Corbett Says Spending Cuts Will Grow Economy

Mary Young
Reading Eagle

Pennsylvania has everything it needs to attract more businesses, with one exception.

The missing piece is getting state spending under control, Gov. Tom Corbett told nearly 700 people Monday at a dinner held by the Greater Reading Chamber of Commerce & Industry in the Sovereign Performing Arts Center.

He said he’s working on that by continuing to make budget cuts and refusing to raise taxes.

“We’re going to see Pennsylvania take off, because we have location,” Corbett said. “We have a work ethic. We have energy.

“We can do it. We can do it together.”

The budget – the second under his watch – is getting closer to where it needs to be, but the process is difficult because the state has a finite amount of money and an almost infinite number of requests for it, he said.

“What’s been lost on many people, and I mean people across the aisles, is all that money is yours,” Corbett said. “I was elected to be the steward of the taxpayers. We will spend no more than we receive in revenue.”

To avoid cuts last year, the state would have had to raise the average family’s taxes by $920 a year, Corbett said. More than $300 would have to be added on top of that this year.

“If we control taxes and spending, you have more money to go out and build your companies,” he said. “Entrepreneurs can grow their companies.”

The state already is seeing some new businesses coming in, with one energy company planning to create 10,000 construction jobs for five years, Corbett said.

That will decrease unemployment and grow the economy, he said.

“Power and energy are one of your highest costs,” Corbett said. “The more energy we get, the more jobs we’re going to get. That’s one of the reasons we’re developing the natural gas industry, which is going to spin off to other industries.”

One spending area that will receive his attention next year is the pension fund for school and state government employees, Corbett said. The state’s contribution for 2012-13 will be $1.6 billion, and will rise to $4.3 billion by 2016-17, he said.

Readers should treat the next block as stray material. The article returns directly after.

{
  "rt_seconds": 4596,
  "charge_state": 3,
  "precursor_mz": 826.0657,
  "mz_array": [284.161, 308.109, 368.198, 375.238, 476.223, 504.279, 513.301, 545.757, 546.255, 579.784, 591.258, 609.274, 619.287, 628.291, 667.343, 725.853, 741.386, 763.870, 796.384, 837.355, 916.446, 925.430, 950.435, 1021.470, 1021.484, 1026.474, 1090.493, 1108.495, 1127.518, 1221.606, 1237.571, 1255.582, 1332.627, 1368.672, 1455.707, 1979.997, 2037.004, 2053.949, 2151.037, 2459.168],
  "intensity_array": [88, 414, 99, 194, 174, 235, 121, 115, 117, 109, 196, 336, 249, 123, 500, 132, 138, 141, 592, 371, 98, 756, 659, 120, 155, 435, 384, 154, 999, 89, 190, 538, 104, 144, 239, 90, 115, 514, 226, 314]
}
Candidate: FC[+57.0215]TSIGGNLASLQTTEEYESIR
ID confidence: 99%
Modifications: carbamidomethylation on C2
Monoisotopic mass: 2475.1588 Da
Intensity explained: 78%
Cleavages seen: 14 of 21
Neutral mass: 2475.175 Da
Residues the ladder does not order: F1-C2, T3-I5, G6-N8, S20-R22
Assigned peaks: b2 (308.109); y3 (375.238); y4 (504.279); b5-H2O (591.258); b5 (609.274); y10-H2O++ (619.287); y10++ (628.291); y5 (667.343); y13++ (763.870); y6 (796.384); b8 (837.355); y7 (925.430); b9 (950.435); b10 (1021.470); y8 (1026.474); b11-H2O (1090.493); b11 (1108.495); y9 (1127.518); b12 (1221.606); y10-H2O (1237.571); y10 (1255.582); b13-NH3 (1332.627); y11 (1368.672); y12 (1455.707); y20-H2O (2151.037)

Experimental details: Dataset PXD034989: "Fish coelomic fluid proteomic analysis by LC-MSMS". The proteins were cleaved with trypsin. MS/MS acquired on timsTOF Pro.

“We’re making the effort because I have a brand new grandson,” Corbett said. “I want him and your grandchildren and their grandchildren to have the Pennsylvania we had. If we continue to tax and spend instead of build and save, they’re not going to have that. They’re going to be in Virginia or Texas.”

Corbett avoided the crowd outside the arts center protesting cuts in education funding by using a rear entrance, and then going straight to a private reception.

During his speech, he blamed the cuts on the federal government.

“We received money from Washington,” Corbett said. “It was called stimulus money. That money was put into the budget. It was put into education. The money disappeared. The federal government said it was one-time money, and for the first time when they said it was one-time money they meant it.

“We had to reduce spending.”

The proposal for the next fiscal year has the highest spending for basic education in the state’s history, and just about every school district would get an increase, Corbett said.

Education receives the largest share of the state budget, at 43.3 percent of the total, he said.

“One of the things I hear repeatedly is that Tom Corbett doesn’t love education; it’s not a priority for him,” he said. “Would you agree that what you spend the most money on is your priority? The No. 1 priority in the budget is education.”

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